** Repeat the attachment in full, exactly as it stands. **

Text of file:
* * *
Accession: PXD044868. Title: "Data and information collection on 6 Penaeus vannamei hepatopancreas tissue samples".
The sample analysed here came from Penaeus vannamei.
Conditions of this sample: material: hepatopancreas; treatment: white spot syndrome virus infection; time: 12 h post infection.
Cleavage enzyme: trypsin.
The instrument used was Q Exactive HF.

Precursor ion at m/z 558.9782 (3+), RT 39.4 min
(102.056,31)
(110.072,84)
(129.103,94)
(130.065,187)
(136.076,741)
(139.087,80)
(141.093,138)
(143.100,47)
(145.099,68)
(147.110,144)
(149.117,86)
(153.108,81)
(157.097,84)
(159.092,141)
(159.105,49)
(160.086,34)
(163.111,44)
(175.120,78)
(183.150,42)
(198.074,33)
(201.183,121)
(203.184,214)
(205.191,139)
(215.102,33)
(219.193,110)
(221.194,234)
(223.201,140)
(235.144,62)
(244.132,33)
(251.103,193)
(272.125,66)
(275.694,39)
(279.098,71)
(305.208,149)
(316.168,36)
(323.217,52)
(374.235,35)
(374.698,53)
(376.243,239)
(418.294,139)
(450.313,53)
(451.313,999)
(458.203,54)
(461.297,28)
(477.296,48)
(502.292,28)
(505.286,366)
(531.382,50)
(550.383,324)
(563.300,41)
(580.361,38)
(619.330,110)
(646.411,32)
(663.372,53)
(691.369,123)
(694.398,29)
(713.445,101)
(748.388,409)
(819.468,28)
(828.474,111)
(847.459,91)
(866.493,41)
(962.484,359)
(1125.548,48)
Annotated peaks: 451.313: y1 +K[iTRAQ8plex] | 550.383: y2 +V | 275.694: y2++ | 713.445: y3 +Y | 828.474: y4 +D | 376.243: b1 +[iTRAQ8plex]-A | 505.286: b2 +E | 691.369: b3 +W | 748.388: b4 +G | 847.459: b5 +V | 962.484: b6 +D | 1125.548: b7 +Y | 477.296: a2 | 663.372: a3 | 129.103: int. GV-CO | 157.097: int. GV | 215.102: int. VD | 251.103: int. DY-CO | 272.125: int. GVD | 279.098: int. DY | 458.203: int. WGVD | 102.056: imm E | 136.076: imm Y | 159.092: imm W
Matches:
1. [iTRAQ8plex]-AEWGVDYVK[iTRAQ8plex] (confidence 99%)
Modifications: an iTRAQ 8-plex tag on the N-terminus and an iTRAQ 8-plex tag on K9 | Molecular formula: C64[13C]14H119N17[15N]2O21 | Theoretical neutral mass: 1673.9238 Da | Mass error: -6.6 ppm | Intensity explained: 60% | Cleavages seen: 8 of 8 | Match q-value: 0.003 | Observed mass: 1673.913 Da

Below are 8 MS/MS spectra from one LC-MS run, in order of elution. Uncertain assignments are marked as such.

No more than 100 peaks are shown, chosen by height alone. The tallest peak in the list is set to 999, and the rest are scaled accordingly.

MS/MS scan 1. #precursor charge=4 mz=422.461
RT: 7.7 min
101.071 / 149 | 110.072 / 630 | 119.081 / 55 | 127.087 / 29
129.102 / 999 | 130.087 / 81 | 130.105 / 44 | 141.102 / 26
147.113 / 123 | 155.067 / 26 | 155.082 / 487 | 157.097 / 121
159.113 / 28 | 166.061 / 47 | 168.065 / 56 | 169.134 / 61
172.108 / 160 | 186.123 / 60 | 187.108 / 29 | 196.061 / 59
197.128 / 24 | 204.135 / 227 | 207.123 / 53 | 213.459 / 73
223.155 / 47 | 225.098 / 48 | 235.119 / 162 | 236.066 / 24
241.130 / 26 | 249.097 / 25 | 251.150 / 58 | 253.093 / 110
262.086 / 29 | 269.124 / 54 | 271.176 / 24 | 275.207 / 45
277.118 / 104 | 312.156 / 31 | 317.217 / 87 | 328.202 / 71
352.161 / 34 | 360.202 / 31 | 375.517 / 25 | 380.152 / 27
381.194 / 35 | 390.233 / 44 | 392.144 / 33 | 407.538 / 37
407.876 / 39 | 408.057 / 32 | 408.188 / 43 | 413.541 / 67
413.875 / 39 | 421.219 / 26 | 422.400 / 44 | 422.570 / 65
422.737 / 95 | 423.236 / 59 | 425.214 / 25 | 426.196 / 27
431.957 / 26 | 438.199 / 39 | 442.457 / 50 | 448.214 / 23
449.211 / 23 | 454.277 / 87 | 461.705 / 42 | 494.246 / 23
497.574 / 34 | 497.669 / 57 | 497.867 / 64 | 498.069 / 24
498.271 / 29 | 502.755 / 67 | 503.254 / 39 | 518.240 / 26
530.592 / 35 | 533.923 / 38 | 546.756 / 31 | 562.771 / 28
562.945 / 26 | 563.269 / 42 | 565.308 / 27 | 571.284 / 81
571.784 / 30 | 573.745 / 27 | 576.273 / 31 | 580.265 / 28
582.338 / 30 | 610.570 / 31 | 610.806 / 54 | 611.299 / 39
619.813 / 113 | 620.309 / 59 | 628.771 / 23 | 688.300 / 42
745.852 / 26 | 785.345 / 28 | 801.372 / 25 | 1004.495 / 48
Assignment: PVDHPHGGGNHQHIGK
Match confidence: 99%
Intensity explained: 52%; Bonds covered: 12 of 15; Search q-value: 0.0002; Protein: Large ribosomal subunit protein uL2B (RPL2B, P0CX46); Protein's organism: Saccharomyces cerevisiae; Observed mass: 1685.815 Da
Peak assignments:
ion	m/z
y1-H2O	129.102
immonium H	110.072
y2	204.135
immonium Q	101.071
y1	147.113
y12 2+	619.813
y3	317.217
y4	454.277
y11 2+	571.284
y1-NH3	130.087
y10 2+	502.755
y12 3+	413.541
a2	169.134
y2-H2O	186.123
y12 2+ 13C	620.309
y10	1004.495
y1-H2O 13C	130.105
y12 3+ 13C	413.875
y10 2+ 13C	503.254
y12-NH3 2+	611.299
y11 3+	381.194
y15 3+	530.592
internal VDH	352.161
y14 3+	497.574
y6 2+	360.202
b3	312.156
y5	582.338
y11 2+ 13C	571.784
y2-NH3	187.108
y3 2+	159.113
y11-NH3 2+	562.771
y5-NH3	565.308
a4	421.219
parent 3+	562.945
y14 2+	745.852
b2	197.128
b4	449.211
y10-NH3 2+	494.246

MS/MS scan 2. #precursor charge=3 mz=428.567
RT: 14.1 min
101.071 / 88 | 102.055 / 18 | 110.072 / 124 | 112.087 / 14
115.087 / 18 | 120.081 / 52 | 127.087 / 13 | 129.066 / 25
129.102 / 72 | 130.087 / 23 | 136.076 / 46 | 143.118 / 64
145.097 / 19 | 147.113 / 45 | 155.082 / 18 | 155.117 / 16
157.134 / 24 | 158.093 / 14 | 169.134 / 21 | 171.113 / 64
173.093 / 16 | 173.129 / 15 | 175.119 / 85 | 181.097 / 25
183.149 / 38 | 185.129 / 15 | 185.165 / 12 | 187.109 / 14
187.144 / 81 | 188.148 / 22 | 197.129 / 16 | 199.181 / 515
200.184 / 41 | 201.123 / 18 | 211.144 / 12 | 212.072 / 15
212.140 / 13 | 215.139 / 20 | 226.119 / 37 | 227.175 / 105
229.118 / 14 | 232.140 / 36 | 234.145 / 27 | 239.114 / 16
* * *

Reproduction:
Accession: PXD044868. Title: "Data and information collection on 6 Penaeus vannamei hepatopancreas tissue samples".
The sample analysed here came from Penaeus vannamei.
Conditions of this sample: material: hepatopancreas; treatment: white spot syndrome virus infection; time: 12 h post infection.
Cleavage enzyme: trypsin.
The instrument used was Q Exactive HF.

Precursor ion at m/z 558.9782 (3+), RT 39.4 min
(102.056,31)
(110.072,84)
(129.103,94)
(130.065,187)
(136.076,741)
(139.087,80)
(141.093,138)
(143.100,47)
(145.099,68)
(147.110,144)
(149.117,86)
(153.108,81)
(157.097,84)
(159.092,141)
(159.105,49)
(160.086,34)
(163.111,44)
(175.120,78)
(183.150,42)
(198.074,33)
(201.183,121)
(203.184,214)
(205.191,139)
(215.102,33)
(219.193,110)
(221.194,234)
(223.201,140)
(235.144,62)
(244.132,33)
(251.103,193)
(272.125,66)
(275.694,39)
(279.098,71)
(305.208,149)
(316.168,36)
(323.217,52)
(374.235,35)
(374.698,53)
(376.243,239)
(418.294,139)
(450.313,53)
(451.313,999)
(458.203,54)
(461.297,28)
(477.296,48)
(502.292,28)
(505.286,366)
(531.382,50)
(550.383,324)
(563.300,41)
(580.361,38)
(619.330,110)
(646.411,32)
(663.372,53)
(691.369,123)
(694.398,29)
(713.445,101)
(748.388,409)
(819.468,28)
(828.474,111)
(847.459,91)
(866.493,41)
(962.484,359)
(1125.548,48)
Annotated peaks: 451.313: y1 +K[iTRAQ8plex] | 550.383: y2 +V | 275.694: y2++ | 713.445: y3 +Y | 828.474: y4 +D | 376.243: b1 +[iTRAQ8plex]-A | 505.286: b2 +E | 691.369: b3 +W | 748.388: b4 +G | 847.459: b5 +V | 962.484: b6 +D | 1125.548: b7 +Y | 477.296: a2 | 663.372: a3 | 129.103: int. GV-CO | 157.097: int. GV | 215.102: int. VD | 251.103: int. DY-CO | 272.125: int. GVD | 279.098: int. DY | 458.203: int. WGVD | 102.056: imm E | 136.076: imm Y | 159.092: imm W
Matches:
1. [iTRAQ8plex]-AEWGVDYVK[iTRAQ8plex] (confidence 99%)
Modifications: an iTRAQ 8-plex tag on the N-terminus and an iTRAQ 8-plex tag on K9 | Molecular formula: C64[13C]14H119N17[15N]2O21 | Theoretical neutral mass: 1673.9238 Da | Mass error: -6.6 ppm | Intensity explained: 60% | Cleavages seen: 8 of 8 | Match q-value: 0.003 | Observed mass: 1673.913 Da

Below are 8 MS/MS spectra from one LC-MS run, in order of elution. Uncertain assignments are marked as such.

No more than 100 peaks are shown, chosen by height alone. The tallest peak in the list is set to 999, and the rest are scaled accordingly.

MS/MS scan 1. #precursor charge=4 mz=422.461
RT: 7.7 min
101.071 / 149 | 110.072 / 630 | 119.081 / 55 | 127.087 / 29
129.102 / 999 | 130.087 / 81 | 130.105 / 44 | 141.102 / 26
147.113 / 123 | 155.067 / 26 | 155.082 / 487 | 157.097 / 121
159.113 / 28 | 166.061 / 47 | 168.065 / 56 | 169.134 / 61
172.108 / 160 | 186.123 / 60 | 187.108 / 29 | 196.061 / 59
197.128 / 24 | 204.135 / 227 | 207.123 / 53 | 213.459 / 73
223.155 / 47 | 225.098 / 48 | 235.119 / 162 | 236.066 / 24
241.130 / 26 | 249.097 / 25 | 251.150 / 58 | 253.093 / 110
262.086 / 29 | 269.124 / 54 | 271.176 / 24 | 275.207 / 45
277.118 / 104 | 312.156 / 31 | 317.217 / 87 | 328.202 / 71
352.161 / 34 | 360.202 / 31 | 375.517 / 25 | 380.152 / 27
381.194 / 35 | 390.233 / 44 | 392.144 / 33 | 407.538 / 37
407.876 / 39 | 408.057 / 32 | 408.188 / 43 | 413.541 / 67
413.875 / 39 | 421.219 / 26 | 422.400 / 44 | 422.570 / 65
422.737 / 95 | 423.236 / 59 | 425.214 / 25 | 426.196 / 27
431.957 / 26 | 438.199 / 39 | 442.457 / 50 | 448.214 / 23
449.211 / 23 | 454.277 / 87 | 461.705 / 42 | 494.246 / 23
497.574 / 34 | 497.669 / 57 | 497.867 / 64 | 498.069 / 24
498.271 / 29 | 502.755 / 67 | 503.254 / 39 | 518.240 / 26
530.592 / 35 | 533.923 / 38 | 546.756 / 31 | 562.771 / 28
562.945 / 26 | 563.269 / 42 | 565.308 / 27 | 571.284 / 81
571.784 / 30 | 573.745 / 27 | 576.273 / 31 | 580.265 / 28
582.338 / 30 | 610.570 / 31 | 610.806 / 54 | 611.299 / 39
619.813 / 113 | 620.309 / 59 | 628.771 / 23 | 688.300 / 42
745.852 / 26 | 785.345 / 28 | 801.372 / 25 | 1004.495 / 48
Assignment: PVDHPHGGGNHQHIGK
Match confidence: 99%
Intensity explained: 52%; Bonds covered: 12 of 15; Search q-value: 0.0002; Protein: Large ribosomal subunit protein uL2B (RPL2B, P0CX46); Protein's organism: Saccharomyces cerevisiae; Observed mass: 1685.815 Da
Peak assignments:
ion	m/z
y1-H2O	129.102
immonium H	110.072
y2	204.135
immonium Q	101.071
y1	147.113
y12 2+	619.813
y3	317.217
y4	454.277
y11 2+	571.284
y1-NH3	130.087
y10 2+	502.755
y12 3+	413.541
a2	169.134
y2-H2O	186.123
y12 2+ 13C	620.309
y10	1004.495
y1-H2O 13C	130.105
y12 3+ 13C	413.875
y10 2+ 13C	503.254
y12-NH3 2+	611.299
y11 3+	381.194
y15 3+	530.592
internal VDH	352.161
y14 3+	497.574
y6 2+	360.202
b3	312.156
y5	582.338
y11 2+ 13C	571.784
y2-NH3	187.108
y3 2+	159.113
y11-NH3 2+	562.771
y5-NH3	565.308
a4	421.219
parent 3+	562.945
y14 2+	745.852
b2	197.128
b4	449.211
y10-NH3 2+	494.246

MS/MS scan 2. #precursor charge=3 mz=428.567
RT: 14.1 min
101.071 / 88 | 102.055 / 18 | 110.072 / 124 | 112.087 / 14
115.087 / 18 | 120.081 / 52 | 127.087 / 13 | 129.066 / 25
129.102 / 72 | 130.087 / 23 | 136.076 / 46 | 143.118 / 64
145.097 / 19 | 147.113 / 45 | 155.082 / 18 | 155.117 / 16
157.134 / 24 | 158.093 / 14 | 169.134 / 21 | 171.113 / 64
173.093 / 16 | 173.129 / 15 | 175.119 / 85 | 181.097 / 25
183.149 / 38 | 185.129 / 15 | 185.165 / 12 | 187.109 / 14
187.144 / 81 | 188.148 / 22 | 197.129 / 16 | 199.181 / 515
200.184 / 41 | 201.123 / 18 | 211.144 / 12 | 212.072 / 15
212.140 / 13 | 215.139 / 20 | 226.119 / 37 | 227.175 / 105
229.118 / 14 | 232.140 / 36 | 234.145 / 27 | 239.114 / 16